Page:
Every morning, Megan and Jordan, members of Father Joe’s Villages’ Homeless Outreach Team, canvass the streets of downtown, East Village, Hillcrest and other areas looking to offer assistance to people experiencing homelessness. For those who want help, they offer them space in one of Father Joe’s Villages shelters. They also work to connect them with other resources such as meals, showers, medical care and more that will help them out of homeless and improve their quality of life.

In their office, Megan and Jordan input information they received during their outreach walk into the Villages’ database.

Both Megan and Jordan have been working with Father Joe’s Villages for over a year.

Jordan knows firsthand what homelessness feels like. While battling with substance abuse issues, Jordan lived out of his car for 7 months in his hometown of Alabama until he finally decided it was time to get sober. That’s why, after moving to San Diego for a fresh start, Jordan applied to work on Father Joe’s Villages Homeless Outreach Team. He wanted to help individuals like himself come back from their lowest moments.

“I get what some of them are going through,” he says. “I understand how you feel like you can’t trust anyone, or how your addictions can run your life. I hope I can be proof that this isn’t the end of the world for them and that there is another side.”

Megan has also had her own experiences with homelessness. “My parents experienced homelessness and I lived part of that with them,” she explains. Sharing her own homeless experience helps her find common ground with the homeless individuals she works with on a daily basis.

We followed Jordan and Megan on one of their Homeless Outreach missions to get a better understanding of all they do for Father Joe’s Villages and our homeless neighbors living on the streets of San Diego.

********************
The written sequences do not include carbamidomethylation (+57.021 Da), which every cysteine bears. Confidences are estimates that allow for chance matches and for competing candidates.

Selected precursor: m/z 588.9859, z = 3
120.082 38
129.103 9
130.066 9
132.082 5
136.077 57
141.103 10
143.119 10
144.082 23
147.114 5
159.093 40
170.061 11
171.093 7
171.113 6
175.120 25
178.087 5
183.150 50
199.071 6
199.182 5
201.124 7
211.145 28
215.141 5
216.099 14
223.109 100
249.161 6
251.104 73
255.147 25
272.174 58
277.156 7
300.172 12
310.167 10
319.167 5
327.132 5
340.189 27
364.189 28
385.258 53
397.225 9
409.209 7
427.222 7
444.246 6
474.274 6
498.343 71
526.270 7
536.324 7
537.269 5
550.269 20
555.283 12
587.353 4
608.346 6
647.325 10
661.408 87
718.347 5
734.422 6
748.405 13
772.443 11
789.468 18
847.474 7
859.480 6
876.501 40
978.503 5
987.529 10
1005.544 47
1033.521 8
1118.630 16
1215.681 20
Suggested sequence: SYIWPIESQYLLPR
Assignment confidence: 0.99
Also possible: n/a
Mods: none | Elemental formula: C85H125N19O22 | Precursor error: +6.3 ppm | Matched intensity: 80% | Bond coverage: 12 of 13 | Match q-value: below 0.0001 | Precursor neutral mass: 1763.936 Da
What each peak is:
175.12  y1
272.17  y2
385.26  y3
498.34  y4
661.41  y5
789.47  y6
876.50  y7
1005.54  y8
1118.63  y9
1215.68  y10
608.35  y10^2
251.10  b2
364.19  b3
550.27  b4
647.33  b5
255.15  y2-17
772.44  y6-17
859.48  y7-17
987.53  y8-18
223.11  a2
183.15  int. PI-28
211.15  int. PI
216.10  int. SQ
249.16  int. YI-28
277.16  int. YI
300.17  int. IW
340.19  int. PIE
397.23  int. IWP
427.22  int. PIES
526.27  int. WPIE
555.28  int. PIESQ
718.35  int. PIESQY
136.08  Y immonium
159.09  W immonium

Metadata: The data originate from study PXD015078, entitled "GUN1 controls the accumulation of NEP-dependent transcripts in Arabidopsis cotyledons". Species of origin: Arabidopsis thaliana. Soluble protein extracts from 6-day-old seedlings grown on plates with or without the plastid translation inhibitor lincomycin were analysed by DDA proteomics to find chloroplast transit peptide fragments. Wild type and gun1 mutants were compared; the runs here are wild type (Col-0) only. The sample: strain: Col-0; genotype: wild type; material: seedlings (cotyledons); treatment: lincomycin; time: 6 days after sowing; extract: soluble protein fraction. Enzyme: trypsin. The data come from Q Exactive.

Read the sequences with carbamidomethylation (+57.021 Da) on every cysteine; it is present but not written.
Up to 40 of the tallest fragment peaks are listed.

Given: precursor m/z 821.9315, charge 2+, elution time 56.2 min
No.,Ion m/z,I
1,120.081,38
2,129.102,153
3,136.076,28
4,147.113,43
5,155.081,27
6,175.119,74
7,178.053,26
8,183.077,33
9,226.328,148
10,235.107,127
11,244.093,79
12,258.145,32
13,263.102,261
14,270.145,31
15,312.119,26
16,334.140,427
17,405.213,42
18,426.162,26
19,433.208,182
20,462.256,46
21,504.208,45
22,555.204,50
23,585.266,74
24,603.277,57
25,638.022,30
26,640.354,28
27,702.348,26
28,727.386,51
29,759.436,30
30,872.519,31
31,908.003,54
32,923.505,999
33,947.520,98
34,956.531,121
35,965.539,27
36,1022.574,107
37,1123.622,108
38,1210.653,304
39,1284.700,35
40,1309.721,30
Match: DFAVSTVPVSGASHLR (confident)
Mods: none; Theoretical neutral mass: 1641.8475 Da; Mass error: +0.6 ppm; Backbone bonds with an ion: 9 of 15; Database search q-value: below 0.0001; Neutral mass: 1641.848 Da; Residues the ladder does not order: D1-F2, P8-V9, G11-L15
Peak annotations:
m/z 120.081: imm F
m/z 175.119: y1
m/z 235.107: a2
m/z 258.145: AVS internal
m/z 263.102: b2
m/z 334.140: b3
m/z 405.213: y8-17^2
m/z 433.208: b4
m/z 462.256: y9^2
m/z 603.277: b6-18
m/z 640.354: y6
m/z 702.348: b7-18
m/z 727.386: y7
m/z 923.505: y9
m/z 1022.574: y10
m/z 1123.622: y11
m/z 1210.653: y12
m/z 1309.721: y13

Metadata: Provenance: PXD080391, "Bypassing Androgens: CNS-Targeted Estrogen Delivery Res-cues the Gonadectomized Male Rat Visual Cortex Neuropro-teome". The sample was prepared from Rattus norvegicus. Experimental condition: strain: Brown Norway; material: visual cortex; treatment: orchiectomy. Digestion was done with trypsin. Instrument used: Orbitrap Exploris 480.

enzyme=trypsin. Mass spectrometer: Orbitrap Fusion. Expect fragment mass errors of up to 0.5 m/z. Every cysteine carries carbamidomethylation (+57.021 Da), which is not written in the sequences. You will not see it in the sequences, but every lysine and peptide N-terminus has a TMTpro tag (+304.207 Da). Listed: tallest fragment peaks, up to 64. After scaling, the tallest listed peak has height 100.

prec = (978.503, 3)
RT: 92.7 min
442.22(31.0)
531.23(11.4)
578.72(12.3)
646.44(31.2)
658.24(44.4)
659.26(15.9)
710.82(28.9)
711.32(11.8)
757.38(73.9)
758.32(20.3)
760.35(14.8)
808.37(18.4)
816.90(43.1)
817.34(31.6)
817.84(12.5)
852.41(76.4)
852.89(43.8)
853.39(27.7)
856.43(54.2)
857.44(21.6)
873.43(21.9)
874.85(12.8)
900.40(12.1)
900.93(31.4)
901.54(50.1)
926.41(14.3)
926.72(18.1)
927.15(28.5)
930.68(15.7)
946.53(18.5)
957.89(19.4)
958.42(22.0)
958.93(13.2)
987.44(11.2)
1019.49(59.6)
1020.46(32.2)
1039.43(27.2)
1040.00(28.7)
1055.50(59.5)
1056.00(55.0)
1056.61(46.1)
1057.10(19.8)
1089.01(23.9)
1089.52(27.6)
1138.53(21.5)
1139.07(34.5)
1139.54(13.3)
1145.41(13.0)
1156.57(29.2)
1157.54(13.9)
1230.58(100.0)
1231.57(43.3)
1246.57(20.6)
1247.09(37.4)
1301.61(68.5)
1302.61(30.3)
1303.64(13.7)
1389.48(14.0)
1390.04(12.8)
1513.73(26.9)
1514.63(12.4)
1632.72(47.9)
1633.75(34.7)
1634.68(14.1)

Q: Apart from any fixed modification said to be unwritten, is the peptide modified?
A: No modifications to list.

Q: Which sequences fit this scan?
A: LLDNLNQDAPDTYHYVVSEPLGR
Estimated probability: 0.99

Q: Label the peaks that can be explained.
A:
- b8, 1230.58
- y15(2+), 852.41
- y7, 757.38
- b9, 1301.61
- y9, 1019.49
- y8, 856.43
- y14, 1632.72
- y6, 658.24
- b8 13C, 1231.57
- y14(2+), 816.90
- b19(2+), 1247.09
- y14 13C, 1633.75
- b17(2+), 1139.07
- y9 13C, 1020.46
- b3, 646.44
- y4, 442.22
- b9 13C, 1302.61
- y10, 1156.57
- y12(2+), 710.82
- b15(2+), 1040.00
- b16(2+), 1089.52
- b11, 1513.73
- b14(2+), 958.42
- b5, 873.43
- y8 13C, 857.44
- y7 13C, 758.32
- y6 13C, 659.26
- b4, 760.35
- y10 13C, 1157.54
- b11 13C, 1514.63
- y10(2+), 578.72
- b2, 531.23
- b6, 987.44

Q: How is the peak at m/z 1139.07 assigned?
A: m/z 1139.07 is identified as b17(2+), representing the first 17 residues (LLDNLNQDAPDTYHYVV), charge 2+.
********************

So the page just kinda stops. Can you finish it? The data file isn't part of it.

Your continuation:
What does the Father Joe’s Villages’ Outreach Team do?

Jordan: The Outreach Team helps manage intake at Father Joe’s Villages’ Bridge Shelter for families and single women. We have two lists we manage—one is a list of referrals from other agencies and the other is our own interest list—both with the names of individuals currently living on the streets who are looking for a bed. We work to fill the beds at the Bridge Shelter off those lists. If we can’t find someone on the lists to fill the beds, we then go out and speak with people currently living on the streets to see if they would like to be sheltered. We also go out with other organizations. On Thursdays, we do Coordinated Outreach with the San Diego Police Department’s Homeless Outreach Team. We’re Housing Navigators, too, so we have our own caseload where we meet with clients and work to get them housing.

Who can stay at Father Joe’s Villages’ Bridge Shelter?

Downtown, Megan offers placement in Father Joe’s Villages Bridge Shelter to individuals living on the street.

Megan: Families and single women. Single men aren’t admitted into our Bridge Shelter. We still offer them the services by referring them to the San Diego Day Center and other Bridge Shelters. We also tell them about the other services Father Joe’s Villages offers like meals, job training and other housing. We refer them to other agencies we work closely with if we think they could possibly help them.